The late file penalty is charged at a rate of 5% per month up to a maximum of 25% of the net tax liability shown on the return. If the non-filing is considered fraudulent then it accrues as 15% per month up to a maximum of 75% of the net tax liability.
Section 6651(a)(1) imposes a penalty for failure to timely file tax returns unless it is shown that such failure is due to reasonable cause and not willful neglect. Both elements are required to qualify for the exception. The absence of willful neglect alone is not sufficient.
A delay is due to reasonable cause if you exercised ordinary business care and prudence but was, nevertheless, unable to file the return within the prescribed period. To claim a reasonable cause exception, the taxpayer must file a written statement, signed under penalties of perjury, that affirmatively shows facts sufficient to indicate the existence of a reasonable cause for failing to timely file the return.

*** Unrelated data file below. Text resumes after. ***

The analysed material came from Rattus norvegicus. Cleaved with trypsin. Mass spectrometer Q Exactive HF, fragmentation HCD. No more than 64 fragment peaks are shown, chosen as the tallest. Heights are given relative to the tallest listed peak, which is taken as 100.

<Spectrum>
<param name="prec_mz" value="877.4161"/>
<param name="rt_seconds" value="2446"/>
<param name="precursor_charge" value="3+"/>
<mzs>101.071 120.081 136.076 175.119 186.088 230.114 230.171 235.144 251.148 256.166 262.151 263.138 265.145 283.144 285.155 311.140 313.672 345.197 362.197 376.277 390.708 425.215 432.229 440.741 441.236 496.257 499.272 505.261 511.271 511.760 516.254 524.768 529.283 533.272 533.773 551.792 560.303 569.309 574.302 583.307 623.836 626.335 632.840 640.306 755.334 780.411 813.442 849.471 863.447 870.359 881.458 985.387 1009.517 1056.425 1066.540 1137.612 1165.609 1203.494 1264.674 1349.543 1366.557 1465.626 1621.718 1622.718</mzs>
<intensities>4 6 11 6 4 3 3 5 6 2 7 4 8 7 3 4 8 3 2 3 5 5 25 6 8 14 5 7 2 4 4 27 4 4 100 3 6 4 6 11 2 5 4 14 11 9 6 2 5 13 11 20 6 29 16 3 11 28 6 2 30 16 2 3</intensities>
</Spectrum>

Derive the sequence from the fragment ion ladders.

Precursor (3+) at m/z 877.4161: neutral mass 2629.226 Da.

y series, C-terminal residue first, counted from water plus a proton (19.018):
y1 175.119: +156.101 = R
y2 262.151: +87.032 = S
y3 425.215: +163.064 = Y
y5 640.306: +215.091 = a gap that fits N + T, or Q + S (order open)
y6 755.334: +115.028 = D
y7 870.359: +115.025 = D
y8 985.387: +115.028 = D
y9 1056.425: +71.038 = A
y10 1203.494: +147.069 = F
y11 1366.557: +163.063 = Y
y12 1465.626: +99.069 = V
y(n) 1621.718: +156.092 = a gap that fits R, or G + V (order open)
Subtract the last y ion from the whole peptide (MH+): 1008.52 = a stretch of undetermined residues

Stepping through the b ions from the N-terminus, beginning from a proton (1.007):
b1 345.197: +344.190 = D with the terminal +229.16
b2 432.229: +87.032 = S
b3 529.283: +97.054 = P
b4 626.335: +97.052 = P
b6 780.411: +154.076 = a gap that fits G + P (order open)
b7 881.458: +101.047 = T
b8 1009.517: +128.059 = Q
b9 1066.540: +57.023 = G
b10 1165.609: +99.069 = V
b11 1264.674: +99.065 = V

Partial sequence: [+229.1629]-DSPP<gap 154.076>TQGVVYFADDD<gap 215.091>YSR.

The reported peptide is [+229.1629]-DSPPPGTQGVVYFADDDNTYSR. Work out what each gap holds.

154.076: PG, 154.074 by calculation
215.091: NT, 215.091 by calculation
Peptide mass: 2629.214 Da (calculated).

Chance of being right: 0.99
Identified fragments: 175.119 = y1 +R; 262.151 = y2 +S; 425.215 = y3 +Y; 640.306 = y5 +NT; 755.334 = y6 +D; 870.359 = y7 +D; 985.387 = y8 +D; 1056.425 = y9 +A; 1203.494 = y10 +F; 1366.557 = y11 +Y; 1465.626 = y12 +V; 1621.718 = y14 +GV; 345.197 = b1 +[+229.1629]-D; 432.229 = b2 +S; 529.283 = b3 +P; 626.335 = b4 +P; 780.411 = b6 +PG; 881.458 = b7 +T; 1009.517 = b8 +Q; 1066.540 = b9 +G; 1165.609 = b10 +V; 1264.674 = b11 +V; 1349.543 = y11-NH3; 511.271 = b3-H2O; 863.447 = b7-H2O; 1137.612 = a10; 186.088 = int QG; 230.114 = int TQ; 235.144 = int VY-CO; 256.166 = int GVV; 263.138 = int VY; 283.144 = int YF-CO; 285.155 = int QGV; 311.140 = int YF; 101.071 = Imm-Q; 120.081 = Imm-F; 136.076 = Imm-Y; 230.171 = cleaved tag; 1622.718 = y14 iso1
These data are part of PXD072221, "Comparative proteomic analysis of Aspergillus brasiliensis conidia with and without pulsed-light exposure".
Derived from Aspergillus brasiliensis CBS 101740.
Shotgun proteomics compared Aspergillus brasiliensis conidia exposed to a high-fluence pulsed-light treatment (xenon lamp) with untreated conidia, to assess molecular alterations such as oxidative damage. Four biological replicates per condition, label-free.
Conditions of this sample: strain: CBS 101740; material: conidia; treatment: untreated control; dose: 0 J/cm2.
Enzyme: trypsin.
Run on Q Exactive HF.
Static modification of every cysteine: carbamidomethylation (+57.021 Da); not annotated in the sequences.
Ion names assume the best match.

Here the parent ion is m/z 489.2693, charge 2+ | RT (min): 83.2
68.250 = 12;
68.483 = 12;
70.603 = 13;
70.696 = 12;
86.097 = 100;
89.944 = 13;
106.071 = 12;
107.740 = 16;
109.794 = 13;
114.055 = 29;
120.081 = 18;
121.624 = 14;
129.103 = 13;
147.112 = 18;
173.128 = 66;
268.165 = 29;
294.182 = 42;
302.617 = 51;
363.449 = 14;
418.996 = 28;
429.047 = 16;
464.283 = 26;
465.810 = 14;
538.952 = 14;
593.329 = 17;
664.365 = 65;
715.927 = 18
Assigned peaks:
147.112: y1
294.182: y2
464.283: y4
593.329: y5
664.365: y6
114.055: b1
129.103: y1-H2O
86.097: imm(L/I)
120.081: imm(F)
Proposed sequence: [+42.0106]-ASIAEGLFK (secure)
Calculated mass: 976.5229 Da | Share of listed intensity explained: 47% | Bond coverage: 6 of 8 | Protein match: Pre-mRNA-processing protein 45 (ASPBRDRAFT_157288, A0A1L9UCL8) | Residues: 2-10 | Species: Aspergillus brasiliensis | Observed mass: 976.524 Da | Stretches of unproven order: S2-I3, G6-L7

Generally, the IRS will consider any good excuse such as death or serious illness, reliance on tax advisor, recods unavailable, inability to pay, mistake, forgetfullness, misfeasence by an agent, wrong advice by the IRS, business pressures, out of the country, natural disaster, etc. It could not hurt to try so go ahead and write a reply to the address on the notice and lay out your case for not applying the penalty.
Because it is impossible for me to identify and consider ALL the relevant facts, this advice is not intended or written to be used for the purpose of avoiding penalties, and cannot be used for that purpose.